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NEW UPDATES Asean Affairs  19 June 2015  

RI should push structural reform: IMF

The IMF has urged the Indonesian government to pursue a strong structural reform agenda and accelerate infrastructure development to achieve growth and open new employment opportunities.

“Although Indonesia’s economic prospect is promising in the middle term, I keep pushing the government to pursue a strong structural reform agenda,” IMF deputy managing director Mitsuhiro Furusawa said as quoted by Antara on Thursday.

He made the comments in a statement following a visit to Indonesia.

Furusawa said it had been an honor to visit Indonesia for the first time as an IMF deputy managing director. He conveyed his gratitude to Vice President Jusuf Kalla, Bank Indonesia (BI) governor Agus Martowardojo, Coordinating Economic Minister Sofyan Djalil and Finance Minister Bambang Brodjonegoro for sharing views and discussing productively during his visit.

On Tuesday, Furusawa met with the head of the House of Representatives’ finance and banking commission, Fadel Muhammad.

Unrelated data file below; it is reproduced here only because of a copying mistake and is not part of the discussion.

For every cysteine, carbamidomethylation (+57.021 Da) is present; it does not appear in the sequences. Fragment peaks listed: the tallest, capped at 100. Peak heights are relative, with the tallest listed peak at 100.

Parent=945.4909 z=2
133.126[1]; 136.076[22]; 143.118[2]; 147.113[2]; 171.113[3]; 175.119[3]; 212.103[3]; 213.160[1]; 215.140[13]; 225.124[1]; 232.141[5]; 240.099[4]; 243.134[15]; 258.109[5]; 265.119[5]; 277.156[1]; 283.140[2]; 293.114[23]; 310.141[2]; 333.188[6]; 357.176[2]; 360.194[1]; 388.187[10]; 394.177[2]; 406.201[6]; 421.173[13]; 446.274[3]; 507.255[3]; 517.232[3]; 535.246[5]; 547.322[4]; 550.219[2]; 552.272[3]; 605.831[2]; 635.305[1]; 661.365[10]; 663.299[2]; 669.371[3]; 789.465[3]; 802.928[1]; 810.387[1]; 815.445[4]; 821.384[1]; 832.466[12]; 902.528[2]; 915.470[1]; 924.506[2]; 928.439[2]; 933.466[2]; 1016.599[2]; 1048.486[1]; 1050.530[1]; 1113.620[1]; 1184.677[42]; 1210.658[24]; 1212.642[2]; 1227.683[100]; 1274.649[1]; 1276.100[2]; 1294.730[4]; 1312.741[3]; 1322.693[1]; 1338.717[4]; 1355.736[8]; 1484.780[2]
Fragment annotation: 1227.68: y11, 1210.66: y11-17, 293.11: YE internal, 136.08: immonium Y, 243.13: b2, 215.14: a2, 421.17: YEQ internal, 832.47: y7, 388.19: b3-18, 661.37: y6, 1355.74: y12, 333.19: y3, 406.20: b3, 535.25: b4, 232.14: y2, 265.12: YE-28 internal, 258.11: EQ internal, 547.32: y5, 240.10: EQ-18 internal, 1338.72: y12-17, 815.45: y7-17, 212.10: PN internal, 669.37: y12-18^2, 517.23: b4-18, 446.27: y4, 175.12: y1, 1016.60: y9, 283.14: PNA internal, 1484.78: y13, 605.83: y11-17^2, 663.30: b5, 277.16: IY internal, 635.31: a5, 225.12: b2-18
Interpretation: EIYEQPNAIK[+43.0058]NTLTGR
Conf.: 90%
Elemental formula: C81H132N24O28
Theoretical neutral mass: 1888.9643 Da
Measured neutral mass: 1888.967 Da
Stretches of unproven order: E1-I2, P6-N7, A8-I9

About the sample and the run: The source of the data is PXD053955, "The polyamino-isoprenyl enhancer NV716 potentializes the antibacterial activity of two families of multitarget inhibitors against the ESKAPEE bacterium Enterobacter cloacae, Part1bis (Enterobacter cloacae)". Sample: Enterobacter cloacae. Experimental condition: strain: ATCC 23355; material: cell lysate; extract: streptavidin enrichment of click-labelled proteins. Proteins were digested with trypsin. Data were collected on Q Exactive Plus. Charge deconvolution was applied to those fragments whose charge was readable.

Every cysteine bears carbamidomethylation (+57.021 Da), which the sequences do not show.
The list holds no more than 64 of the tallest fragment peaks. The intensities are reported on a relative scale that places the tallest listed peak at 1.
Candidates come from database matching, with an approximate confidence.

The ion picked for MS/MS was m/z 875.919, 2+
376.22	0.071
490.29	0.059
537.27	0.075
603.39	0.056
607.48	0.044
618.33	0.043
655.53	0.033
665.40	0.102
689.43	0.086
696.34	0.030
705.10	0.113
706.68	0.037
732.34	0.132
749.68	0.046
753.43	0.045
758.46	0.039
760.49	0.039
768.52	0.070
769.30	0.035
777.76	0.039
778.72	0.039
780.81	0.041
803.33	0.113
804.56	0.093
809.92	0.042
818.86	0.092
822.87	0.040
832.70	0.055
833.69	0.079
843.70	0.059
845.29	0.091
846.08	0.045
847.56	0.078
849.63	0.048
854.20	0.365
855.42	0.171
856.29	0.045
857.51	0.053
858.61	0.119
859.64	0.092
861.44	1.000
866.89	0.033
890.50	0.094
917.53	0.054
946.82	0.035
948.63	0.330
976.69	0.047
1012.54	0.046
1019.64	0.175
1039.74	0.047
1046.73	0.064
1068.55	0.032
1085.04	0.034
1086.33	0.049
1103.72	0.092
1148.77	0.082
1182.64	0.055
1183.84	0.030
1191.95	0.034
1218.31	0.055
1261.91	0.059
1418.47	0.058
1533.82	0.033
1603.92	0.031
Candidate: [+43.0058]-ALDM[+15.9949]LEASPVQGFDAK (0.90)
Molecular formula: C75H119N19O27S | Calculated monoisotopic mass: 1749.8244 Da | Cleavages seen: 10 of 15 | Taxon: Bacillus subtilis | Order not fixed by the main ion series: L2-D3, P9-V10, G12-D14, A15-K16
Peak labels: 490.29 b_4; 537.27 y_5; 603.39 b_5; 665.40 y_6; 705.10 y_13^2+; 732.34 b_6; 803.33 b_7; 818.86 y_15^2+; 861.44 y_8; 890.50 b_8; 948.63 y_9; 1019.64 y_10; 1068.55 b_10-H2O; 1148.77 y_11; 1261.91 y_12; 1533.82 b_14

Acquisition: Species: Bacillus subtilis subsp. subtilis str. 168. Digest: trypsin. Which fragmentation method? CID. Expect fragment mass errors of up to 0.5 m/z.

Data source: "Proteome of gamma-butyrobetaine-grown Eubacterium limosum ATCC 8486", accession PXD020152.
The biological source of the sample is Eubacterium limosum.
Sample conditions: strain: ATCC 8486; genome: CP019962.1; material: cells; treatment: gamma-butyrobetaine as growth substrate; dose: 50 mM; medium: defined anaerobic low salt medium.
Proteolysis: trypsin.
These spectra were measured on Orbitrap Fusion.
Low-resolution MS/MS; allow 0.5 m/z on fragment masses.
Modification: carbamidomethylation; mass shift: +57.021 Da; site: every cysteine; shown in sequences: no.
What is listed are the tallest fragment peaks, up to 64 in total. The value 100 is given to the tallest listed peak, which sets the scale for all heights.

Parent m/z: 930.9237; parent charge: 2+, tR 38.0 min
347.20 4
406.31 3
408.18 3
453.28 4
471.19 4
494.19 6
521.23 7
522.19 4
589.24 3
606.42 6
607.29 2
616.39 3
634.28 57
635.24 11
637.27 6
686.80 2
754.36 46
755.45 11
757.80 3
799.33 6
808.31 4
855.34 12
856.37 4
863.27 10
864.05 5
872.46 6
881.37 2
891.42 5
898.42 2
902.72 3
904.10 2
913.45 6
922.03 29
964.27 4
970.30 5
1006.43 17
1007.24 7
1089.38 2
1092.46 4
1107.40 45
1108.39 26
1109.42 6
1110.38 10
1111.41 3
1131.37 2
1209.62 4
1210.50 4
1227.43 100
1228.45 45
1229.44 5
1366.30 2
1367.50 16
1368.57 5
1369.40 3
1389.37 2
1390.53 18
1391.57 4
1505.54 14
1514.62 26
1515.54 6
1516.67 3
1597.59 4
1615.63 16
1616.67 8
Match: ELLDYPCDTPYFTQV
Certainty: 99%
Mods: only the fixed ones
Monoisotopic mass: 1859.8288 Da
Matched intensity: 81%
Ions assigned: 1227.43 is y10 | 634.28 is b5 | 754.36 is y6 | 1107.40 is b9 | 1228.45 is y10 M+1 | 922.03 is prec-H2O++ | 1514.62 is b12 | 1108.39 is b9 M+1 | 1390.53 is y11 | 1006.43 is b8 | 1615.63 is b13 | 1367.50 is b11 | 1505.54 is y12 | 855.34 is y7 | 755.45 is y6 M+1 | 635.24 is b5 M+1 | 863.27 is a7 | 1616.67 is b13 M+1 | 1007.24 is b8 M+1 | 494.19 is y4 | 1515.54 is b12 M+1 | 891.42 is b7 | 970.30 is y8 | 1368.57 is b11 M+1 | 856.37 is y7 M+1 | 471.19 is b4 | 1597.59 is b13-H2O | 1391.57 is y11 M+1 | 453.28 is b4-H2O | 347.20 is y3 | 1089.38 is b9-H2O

“From the meeting, I want to underline that the IMF is still committed to be Indonesia’s work partner through regular policy dialogues and support in more technical matters,” he said.

Furusawa also discussed wider reform of IMF financing facility and monitoring activities over the last several years, which he said must be adjusted to each country’s needs.

“I want to praise the Indonesian government for the significant steps it has conducted over the last several years to strengthen economic policy and foreign exchange reserves,” Furusawa said.

The steps, he went on, had been implemented through a healthy monetary policy that aimed to strengthen Indonesia’s economic resilience against economic shocks, and through careful fiscal policies, supported by fuel subsidy reforms.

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This year in Thailand-what next?

AseanAffairs   04 January 2011
By David Swartzentruber      

It is commonplace in journalism to write two types of articles at the transition point between the year that has passed and the New Year. As this writer qualifies as an “old hand” in observing Thailand with a track record dating back 14 years, it is time take a shot at what may unfold in Thailand in 2011.

The first issue that can’t be answered is the health of Thailand’s beloved King Bhumibol, who is now 83 years old. He is the world's longest reigning monarch, but elaborate birthday celebrations in December failed to mask concern over his health. More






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